Paul came to me one day telling me he wanted to test the iPhone market and was going to start off simple with a weight tracking app. He asked if I was interested in helping out and didn't want to spend more than a week or two on it. I think the original plan was to use all of the standard UI elements provided in the SDK, but I thought I'd let my imagination run a little and then see what Paul would think. My initial sketch was simple. It was just the shape of the iphone with the lcd as seen on the app today. One thing popped into mind at that point. It was Eve from Wall-e. Everything just fell into place from there. Weightbot was inspired by Eve, and the Tapbots idea was based on the whole concept of different utility robots in Wall-e. That was such a great movie. When I was in high school, my dream was to become a 3d modeler for Pixar. Obviously, my career went off on a tangent (along with this interview).
So now that you know the story of where Tapbots and Weightbot came from, obviously you can expect there to be more robot applications in the future.
TiPb: Given the stylization, was it difficult to balance form and function, and make sure the interface didn't take over or drown out the underlying App?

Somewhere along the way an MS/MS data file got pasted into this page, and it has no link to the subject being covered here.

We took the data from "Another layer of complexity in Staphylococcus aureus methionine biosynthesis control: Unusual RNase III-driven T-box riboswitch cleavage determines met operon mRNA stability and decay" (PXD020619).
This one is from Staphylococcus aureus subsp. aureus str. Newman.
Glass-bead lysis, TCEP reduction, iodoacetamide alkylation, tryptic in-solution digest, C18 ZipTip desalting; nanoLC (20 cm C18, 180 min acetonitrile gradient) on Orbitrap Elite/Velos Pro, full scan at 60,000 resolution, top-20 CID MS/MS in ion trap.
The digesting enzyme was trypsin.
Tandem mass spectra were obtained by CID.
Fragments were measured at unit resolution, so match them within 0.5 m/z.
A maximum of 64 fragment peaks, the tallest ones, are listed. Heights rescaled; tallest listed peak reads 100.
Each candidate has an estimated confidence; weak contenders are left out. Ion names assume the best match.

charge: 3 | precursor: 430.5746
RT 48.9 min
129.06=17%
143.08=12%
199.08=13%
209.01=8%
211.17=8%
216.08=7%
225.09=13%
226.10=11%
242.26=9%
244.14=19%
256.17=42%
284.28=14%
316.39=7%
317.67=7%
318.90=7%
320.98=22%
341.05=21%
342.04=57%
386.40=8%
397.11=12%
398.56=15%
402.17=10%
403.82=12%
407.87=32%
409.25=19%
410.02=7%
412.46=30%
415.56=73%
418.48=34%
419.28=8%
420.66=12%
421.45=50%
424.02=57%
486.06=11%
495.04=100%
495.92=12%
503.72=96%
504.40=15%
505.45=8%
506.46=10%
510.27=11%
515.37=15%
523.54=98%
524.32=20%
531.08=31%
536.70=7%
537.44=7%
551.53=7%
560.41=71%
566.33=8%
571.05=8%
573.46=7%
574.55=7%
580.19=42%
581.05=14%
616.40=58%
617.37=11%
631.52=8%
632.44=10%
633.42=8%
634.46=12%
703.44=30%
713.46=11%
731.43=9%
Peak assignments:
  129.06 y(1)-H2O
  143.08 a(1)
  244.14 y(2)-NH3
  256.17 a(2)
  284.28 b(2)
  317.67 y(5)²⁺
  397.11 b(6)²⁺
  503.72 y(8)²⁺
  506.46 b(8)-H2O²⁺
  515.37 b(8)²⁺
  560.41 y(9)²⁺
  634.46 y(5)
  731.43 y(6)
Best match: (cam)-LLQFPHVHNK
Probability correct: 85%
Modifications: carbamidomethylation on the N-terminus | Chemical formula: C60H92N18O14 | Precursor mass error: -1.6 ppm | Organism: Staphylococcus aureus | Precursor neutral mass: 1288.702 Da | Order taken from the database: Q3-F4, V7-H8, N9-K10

Mark: Over the years, my web design philosophy has matured. I used to be all about the flash, bang, whiz type of websites, but one day I just realized that people just want to use the site or get the information they need. That's not to say flashy sites don't have their place. I've just changed my philosophy on it. So my take on all UI design is function first, and then wrap a solid, usable design around it. The same approach was taken with Weightbot. I pictured a user balancing on his/her scale, and easily being able to enter weight data into the app with one hand and without needing too much precision or concentration.
The Wii fit is probably the best example of simplicity because it weighs you and stores your weight data automatically. It's also somewhat fun to do. The big flaw with it is you have to turn on your TV and Wii just to do it and that can get tedious if you do it everyday. I know because I have one and hardly ever turn it on anymore. So Weightbot needed to be very simple, fun enough to be motivational, and not feel like a chore to use. I'd like to think we did a pretty decent job on it.
TiPb: Did developing an interface for the iPhone change the way you may approach future interfaces on other platforms? Did you learn anything special from developing for the iPhone?